Currently viewing the tag: "Unidentified"
What's That Bug? does not endorse extermination

Subject: Phasmids for ID (2 species)
Location: Patyay, Mayoyao, Ifugao Province, Philippines
December 7, 2014 10:24 pm
Greetings in peace!
During my last two travels to the remotes of Ifugao Province, north of Luzon, Philippines, I encountered these phasmid creatures which fascinates me, My recollection of past encounters were all shades of brown and gentle creatures. As to these new finds, these were of bright colored that defies the common characteristic of a camouflaged stick and seems more aggressive as it spew out some kind of a pungent odor to deter invaders unlike the tame brown.
Last October 6, 2014, I managed to capture these creatures by few frames. the red winged somehow secretes the foul smell but the greenish haven’t observe the same for I didn’t handled it closely to me. Furthermore, the red winged were considered by the local folks as pest in their ricefields as they masticate the young leaves of rice.
I hope we can ID these stick for proper recognition.
Thank you!
Signature: Kdon

Walkingstick

Walkingstick:  Orthomeria species

Dear Kdon,
The black Walkingstick with the red wings appears to be the same species of Walkingsticks we posted in 2011 when there was a major outbreak.  That species has still not been identified.  We are posting your images and we will attempt to do some research later today when we have more time.

Walkingstick

Walkingstick:  Ophicrania species

Walkingstick

Walkingstick:  Ophicrania species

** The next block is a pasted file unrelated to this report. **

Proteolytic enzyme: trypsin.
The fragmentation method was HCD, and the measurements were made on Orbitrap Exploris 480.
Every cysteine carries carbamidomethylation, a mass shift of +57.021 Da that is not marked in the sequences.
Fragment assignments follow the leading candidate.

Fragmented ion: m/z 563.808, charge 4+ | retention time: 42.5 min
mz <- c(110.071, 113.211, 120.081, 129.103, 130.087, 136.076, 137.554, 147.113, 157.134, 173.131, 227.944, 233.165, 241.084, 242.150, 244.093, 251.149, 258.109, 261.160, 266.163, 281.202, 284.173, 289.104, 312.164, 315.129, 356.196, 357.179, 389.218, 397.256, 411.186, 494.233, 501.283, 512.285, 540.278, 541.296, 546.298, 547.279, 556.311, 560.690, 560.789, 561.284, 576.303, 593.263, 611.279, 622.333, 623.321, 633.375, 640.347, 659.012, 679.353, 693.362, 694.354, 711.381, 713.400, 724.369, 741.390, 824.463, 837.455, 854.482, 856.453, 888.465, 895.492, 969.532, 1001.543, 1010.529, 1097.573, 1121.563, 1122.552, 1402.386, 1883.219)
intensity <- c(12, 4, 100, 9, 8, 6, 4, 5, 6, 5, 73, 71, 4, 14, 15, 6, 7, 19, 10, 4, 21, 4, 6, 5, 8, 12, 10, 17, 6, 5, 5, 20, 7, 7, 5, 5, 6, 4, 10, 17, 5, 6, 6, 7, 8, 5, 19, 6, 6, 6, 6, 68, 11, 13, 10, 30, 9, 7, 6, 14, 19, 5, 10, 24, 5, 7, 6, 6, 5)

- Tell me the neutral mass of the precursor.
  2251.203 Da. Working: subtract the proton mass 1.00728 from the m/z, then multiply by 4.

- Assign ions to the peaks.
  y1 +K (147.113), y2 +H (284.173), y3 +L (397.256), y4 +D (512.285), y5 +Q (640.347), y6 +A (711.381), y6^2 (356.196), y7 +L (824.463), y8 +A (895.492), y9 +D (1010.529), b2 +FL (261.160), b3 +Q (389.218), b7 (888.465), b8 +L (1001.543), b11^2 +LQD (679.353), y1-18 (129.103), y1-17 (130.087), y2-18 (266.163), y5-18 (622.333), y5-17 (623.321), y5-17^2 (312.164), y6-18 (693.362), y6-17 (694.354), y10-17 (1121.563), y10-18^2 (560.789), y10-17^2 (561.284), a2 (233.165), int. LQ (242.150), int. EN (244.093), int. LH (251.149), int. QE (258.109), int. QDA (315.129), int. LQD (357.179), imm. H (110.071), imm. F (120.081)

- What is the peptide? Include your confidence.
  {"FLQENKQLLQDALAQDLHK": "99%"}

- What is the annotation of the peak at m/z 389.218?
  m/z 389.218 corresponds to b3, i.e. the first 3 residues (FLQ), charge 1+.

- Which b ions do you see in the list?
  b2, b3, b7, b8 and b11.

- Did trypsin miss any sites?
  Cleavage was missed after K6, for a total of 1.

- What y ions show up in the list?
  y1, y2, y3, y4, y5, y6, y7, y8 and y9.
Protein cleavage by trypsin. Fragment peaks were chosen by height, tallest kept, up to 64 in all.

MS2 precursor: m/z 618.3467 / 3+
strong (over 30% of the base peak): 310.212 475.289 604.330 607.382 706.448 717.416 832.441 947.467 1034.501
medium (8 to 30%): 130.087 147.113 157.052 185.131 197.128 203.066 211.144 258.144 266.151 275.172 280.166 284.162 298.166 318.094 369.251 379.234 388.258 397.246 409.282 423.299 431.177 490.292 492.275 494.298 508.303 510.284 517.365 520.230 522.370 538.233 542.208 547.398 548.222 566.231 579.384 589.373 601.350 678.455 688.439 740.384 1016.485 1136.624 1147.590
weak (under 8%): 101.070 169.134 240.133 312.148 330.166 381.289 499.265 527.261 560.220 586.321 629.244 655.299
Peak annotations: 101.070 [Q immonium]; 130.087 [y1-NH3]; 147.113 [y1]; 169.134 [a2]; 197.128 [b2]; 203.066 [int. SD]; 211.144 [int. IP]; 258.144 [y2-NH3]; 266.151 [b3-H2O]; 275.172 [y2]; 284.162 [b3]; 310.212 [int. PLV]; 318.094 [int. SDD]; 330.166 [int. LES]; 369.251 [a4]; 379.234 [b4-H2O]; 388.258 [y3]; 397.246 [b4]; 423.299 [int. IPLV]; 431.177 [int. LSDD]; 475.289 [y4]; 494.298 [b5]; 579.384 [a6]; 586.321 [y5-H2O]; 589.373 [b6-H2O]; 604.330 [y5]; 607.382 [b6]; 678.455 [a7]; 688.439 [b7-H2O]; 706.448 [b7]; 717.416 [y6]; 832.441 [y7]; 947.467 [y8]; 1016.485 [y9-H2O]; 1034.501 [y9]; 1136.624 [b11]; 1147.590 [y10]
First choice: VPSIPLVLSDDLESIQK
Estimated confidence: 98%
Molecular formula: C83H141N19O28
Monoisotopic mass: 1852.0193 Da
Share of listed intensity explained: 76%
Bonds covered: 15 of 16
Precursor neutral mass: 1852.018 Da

Dear Daniel,
I highly appreciate your prompt response. last week, i had a ID suggestion from Project Noah
for the black and red stick :
as Genus name Orthomeria sp.. Adult female confirmed by Bruno Kneubühler. Bruno,
&
For the greenish with multi color abdomen:
Ophicrania sp. is confirmed by Bruno Kneubühler. But it might be another species than viridinervis. So, I suggest we go either with Ophicrania sp. or Ophocrania cf. viridinervis.
These were their suggestions, we might as well utilize it as starting point to pin the proper Id.
Thanks,
Kdon

Thanks for the update Kdon.  We found Orthomeria pictured on Phasmatodea.com where it states:  ” This is a totally NEW species i found 3 weeks ago in the north west of luzon and this eggs offer is the very first time ever.”  Other images can be found on Strasilky-Phasmatodea.  A member of the genus Ophicrania is pictured on Phasma Werkgroep.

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Subject: Funny looking catterpilar
Location: Randfontein South Africa
November 29, 2014 6:04 am
Hi I just found this guy under attack by a bunch of ants, saved it and placed it on a strawberry leaf to photograph. (Don’t think that is the diet of this caterpillar)
The closest pic I could find on the net is of the one eyed sphinx moth from Alaska. This however is in Randfontein South Africa. Any ideas?
Kind regards
Vic
Signature: Vic Mouton

Probably Nymphalidae Caterpillar

Moth Caterpillar

Dear Vic,
Though it has a caudal horn, we do not believe this is a Hornworm.  We believe this is a Butterfly Caterpillar, not a moth caterpillar, and we believe it is in the Brush Footed Butterfly Nymphalidae.  We have not had any luck finding any matching images online, and we have contacted butterfly caterpillar specialist Keith Wolfe to see if he can identify your caterpillar.